Commentary: Reforming regulations would help farmers to succeed


Issue Date: February 16, 2011
By Josh Rolph
When regulations leave farmers and ranchers free to succeed, food security improves, jobs are created and tax revenue is generated.
Josh Rolph

In the last few years we have witnessed an expansion of the federal government over matters traditionally reserved to the private sector that some have likened to LBJ's Great Society and FDR's New Deal. Enactment of the new health care law undoubtedly ranks highest on the list, followed by spending measures in the trillions of dollars.

Additional new laws and regulations now guide the energy industry in the aftermath of the BP oil spill. Student loans, autos, mortgages, credit cards and, most recently, the Internet are now subject to additional federal oversight. The new food safety law will surely have a significant market effect on produce growers, handlers and processors, though it remains to be seen how much it might improve the safety of food. These changes will either directly or indirectly impact the livelihood of farmers and ranchers. The question becomes, which regulations are needed and which are downright unnecessary?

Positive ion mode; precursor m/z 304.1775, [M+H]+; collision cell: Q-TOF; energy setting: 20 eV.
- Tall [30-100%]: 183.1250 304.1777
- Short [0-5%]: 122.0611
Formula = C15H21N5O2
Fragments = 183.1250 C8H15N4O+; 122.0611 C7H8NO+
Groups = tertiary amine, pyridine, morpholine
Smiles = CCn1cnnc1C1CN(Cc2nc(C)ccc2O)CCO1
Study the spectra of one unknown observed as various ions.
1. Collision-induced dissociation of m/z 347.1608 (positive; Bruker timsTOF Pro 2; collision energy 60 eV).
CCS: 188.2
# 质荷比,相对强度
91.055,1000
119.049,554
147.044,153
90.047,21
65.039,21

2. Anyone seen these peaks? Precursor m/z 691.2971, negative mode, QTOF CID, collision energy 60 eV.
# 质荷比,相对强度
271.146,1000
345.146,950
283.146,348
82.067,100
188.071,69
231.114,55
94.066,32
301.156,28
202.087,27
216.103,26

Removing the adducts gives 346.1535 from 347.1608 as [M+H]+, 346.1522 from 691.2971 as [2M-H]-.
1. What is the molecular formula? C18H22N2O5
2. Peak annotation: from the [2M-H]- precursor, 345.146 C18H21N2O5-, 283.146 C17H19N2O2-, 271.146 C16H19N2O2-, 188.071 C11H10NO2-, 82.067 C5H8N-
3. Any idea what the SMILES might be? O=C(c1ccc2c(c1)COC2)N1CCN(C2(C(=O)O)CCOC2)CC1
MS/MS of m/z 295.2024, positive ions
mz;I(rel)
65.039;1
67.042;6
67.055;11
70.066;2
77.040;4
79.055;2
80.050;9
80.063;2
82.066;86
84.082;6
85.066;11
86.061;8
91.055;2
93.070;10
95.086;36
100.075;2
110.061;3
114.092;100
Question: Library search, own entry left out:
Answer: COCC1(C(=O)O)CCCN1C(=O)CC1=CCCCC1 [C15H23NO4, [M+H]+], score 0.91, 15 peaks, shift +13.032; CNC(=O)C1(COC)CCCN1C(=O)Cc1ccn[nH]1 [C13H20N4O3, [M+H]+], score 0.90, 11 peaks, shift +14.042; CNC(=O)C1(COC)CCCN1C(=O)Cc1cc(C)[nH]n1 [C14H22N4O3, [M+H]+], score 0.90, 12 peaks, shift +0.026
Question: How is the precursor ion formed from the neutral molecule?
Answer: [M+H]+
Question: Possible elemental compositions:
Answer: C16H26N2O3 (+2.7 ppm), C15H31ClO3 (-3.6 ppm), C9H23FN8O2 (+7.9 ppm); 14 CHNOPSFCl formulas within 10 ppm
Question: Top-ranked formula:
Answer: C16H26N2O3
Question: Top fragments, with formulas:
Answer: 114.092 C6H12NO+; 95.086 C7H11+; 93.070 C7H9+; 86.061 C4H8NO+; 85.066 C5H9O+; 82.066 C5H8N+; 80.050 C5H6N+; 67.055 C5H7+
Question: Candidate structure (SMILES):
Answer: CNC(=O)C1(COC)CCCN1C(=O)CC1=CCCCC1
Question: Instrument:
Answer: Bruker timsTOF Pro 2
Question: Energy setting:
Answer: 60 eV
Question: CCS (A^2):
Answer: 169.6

For those who believe more laws and regulations deter economic growth, it was a breath of fresh air last month to see President Obama's executive order requiring federal agencies to evaluate burdensome, duplicative and unnecessary regulation.

At Farm Bureau, we are encouraged by this announcement. We will continue to take our case to Washington that harmful regulations limit our ability to continue producing the best quality food and fiber California has to offer.

An opinion piece by the president in the Wall Street Journal outlined his desire to find the right balance between areas of the economy that should be left to the free market and those that should be governed by regulation. He argued that regulation is needed to "protect the public against threats to our health and safety and to safeguard people and businesses from abuse." Striking the right balance, he said, has been the operating procedure of his administration, which is now codified by the executive order.

But balance, like beauty, is in the eye of the beholder. Our challenge still remains that there are some who do not see the world as we do. Farmers and ranchers often face questions and challenges from bureaucrats on practices we know to be safe, responsible, efficient and effective, not only for us, but for our family, workers, neighbors and the overall community.

Sometimes, these regulatory efforts border on outrageous or at best, impractical. Whether it is equipment and livestock emissions, use of any and all crop protection tools, or even dust, it seems nothing in our world is off limits to enthusiastic bureaucrats and regulatory creep.